Ratification of U.S.-Russia nuclear weapons treaty put off because of Iraq
Tuesday, March 18th 2003, 12:00 am
By: News On 6
MOSCOW (AP) _ Russia's lower house of parliament on Tuesday decided to indefinitely put off a vote on ratification of a U.S.-Russia nuclear arms treaty because of the U.S. threat of war against Iraq.
The treaty, agreed to last May by Russian President Vladimir Putin and President Bush, calls on both nations to cut their strategic nuclear arsenals by about two-thirds, to 1,700 to 2,200 deployed warheads, by 2012.
â€œAfter yesterday's statement by the president of the United States, and in conditions of massive pressure by the U.S. administration on the world community, a decision to postpone the ratification was taken,â€ said Sergei Shishkaryov, the deputy chairman of the international affairs committee in the lower house, or State Duma.
â€œWe consider ratification very important, but now this step is not justified.â€
Russian lawmakers had planned to submit the treaty to the full Duma for a vote on Friday. The decision Tuesday by the Duma Council, which sets the agenda for the legislature, did not include a new date, and Shishkaryov said the council would take up the matter again only in April.
The speaker of Russia's upper house of parliament, the Federation Council, suggested Tuesday that the Duma's decision to postpone a vote was â€œpremature.â€ The treaty must be approved by both houses.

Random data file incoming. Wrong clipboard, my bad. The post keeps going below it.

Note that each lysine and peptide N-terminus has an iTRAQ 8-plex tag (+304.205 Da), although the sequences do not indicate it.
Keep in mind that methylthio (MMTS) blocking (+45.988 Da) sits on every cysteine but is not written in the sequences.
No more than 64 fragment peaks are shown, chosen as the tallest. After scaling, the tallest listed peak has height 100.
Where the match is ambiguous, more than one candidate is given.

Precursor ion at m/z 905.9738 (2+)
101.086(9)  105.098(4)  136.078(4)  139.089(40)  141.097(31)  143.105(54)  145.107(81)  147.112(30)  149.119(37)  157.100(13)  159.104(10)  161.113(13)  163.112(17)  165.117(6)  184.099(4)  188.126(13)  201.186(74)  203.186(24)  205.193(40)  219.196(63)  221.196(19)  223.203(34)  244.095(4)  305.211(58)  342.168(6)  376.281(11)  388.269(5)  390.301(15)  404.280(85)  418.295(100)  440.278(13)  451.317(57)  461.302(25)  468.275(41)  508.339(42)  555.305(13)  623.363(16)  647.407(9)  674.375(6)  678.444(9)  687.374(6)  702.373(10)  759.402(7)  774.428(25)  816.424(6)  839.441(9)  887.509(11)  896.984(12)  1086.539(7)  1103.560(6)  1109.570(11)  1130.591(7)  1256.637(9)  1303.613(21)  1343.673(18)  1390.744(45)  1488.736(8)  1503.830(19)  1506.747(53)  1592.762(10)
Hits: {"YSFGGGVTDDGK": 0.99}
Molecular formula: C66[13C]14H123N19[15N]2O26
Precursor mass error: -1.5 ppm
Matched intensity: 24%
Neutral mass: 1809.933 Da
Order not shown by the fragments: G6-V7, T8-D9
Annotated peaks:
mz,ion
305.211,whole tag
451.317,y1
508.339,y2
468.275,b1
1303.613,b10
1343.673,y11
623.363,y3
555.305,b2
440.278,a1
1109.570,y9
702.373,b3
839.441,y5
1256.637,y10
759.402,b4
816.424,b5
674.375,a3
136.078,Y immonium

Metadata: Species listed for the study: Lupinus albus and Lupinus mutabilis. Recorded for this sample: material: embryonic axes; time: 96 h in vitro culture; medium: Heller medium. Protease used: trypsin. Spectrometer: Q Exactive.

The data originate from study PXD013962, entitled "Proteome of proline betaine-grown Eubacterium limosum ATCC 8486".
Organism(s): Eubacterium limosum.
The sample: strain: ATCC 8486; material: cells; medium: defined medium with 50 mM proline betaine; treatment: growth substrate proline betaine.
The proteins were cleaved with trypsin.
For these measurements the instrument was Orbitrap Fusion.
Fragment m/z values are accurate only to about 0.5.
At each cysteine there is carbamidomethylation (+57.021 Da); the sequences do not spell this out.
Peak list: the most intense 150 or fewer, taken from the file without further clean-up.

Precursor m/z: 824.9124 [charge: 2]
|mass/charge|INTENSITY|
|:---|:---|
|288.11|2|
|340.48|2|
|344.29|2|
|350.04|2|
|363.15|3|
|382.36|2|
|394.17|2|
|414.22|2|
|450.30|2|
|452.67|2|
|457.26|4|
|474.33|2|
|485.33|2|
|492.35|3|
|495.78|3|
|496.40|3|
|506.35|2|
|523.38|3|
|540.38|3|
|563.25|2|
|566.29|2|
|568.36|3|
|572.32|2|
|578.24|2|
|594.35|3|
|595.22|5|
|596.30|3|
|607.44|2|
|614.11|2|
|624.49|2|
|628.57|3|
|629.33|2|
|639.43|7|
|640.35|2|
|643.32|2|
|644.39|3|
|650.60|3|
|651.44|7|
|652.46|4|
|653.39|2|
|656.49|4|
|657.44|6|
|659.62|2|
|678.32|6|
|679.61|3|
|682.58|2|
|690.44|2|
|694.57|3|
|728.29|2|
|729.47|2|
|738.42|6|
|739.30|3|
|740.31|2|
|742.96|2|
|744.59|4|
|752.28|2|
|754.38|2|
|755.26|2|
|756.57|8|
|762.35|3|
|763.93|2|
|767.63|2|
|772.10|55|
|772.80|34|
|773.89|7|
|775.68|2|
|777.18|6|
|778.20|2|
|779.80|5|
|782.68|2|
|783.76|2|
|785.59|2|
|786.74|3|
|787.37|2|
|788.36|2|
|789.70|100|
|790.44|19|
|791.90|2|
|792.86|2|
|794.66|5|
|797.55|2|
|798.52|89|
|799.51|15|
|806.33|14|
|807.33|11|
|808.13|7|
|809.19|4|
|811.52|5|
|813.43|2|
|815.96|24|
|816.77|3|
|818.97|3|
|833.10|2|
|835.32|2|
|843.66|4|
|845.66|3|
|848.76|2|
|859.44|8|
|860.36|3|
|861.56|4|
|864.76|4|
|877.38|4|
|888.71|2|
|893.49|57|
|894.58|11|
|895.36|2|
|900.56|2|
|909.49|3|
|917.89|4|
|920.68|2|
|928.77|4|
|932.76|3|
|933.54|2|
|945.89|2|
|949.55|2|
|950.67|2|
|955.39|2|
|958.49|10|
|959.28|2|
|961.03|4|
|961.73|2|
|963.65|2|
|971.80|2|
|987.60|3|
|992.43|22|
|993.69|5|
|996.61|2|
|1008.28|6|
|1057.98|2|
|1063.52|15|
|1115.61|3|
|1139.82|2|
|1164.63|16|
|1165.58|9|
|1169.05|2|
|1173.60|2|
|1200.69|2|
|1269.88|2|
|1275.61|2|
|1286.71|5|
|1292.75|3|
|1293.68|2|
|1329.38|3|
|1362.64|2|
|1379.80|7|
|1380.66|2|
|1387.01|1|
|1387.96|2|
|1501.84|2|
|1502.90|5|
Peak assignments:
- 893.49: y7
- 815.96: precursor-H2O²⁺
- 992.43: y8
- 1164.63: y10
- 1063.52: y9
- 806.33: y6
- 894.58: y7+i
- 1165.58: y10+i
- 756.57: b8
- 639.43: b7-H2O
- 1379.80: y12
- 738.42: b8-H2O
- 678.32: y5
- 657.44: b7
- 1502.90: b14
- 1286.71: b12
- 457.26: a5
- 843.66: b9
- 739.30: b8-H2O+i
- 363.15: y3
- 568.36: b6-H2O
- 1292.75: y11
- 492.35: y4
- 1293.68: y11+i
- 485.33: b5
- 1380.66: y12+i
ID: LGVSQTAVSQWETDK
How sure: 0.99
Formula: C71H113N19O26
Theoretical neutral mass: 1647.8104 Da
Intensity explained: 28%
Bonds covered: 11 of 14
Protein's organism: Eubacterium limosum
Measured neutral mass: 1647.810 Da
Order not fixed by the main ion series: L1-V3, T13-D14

â€œThis treaty plays an important strategic role for both Russia and the United States,â€ Sergei Mironov was quoted as saying by the Interfax Military News agency. â€œIn ratifying this document, it is above all necessary to have long-term strategic interests in view.â€
The U.S. Senate unanimously approved the treaty earlier this month, a move that was widely seen as part of the U.S. diplomatic effort to win Russian support for a tougher line against Iraq.
Russia has long argued for Iraq to be disarmed solely through diplomatic pressure. Russian President Vladimir Putin on Monday condemned military action against Iraq, warning that war would be a mistake that could imperil world security.
The Kremlin had earlier made clear that it would not approve a U.S.-backed resolution in the U.N. Security Council that would open the way to military conflict. President Bush withdrew the resolution on Monday, and gave Saddam Hussein 48 hours to leave Iraq or face war.